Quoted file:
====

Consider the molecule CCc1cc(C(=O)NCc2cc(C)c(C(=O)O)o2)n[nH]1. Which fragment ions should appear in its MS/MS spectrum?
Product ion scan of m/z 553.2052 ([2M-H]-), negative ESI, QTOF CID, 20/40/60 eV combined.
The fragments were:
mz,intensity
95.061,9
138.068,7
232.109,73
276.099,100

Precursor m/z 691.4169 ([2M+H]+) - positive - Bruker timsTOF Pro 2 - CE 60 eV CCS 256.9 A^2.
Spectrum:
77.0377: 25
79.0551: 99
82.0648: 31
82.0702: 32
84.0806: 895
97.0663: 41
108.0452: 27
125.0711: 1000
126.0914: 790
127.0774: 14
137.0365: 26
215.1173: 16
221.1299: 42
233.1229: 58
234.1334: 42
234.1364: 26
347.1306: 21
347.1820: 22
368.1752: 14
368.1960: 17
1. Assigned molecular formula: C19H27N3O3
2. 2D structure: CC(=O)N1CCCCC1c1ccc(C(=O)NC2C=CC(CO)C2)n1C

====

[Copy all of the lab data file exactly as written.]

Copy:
Consider the molecule CCc1cc(C(=O)NCc2cc(C)c(C(=O)O)o2)n[nH]1. Which fragment ions should appear in its MS/MS spectrum?
Product ion scan of m/z 553.2052 ([2M-H]-), negative ESI, QTOF CID, 20/40/60 eV combined.
The fragments were:
mz,intensity
95.061,9
138.068,7
232.109,73
276.099,100

Precursor m/z 691.4169 ([2M+H]+) - positive - Bruker timsTOF Pro 2 - CE 60 eV CCS 256.9 A^2.
Spectrum:
77.0377: 25
79.0551: 99
82.0648: 31
82.0702: 32
84.0806: 895
97.0663: 41
108.0452: 27
125.0711: 1000
126.0914: 790
127.0774: 14
137.0365: 26
215.1173: 16
221.1299: 42
233.1229: 58
234.1334: 42
234.1364: 26
347.1306: 21
347.1820: 22
368.1752: 14
368.1960: 17
1. Assigned molecular formula: C19H27N3O3
2. 2D structure: CC(=O)N1CCCCC1c1ccc(C(=O)NC2C=CC(CO)C2)n1C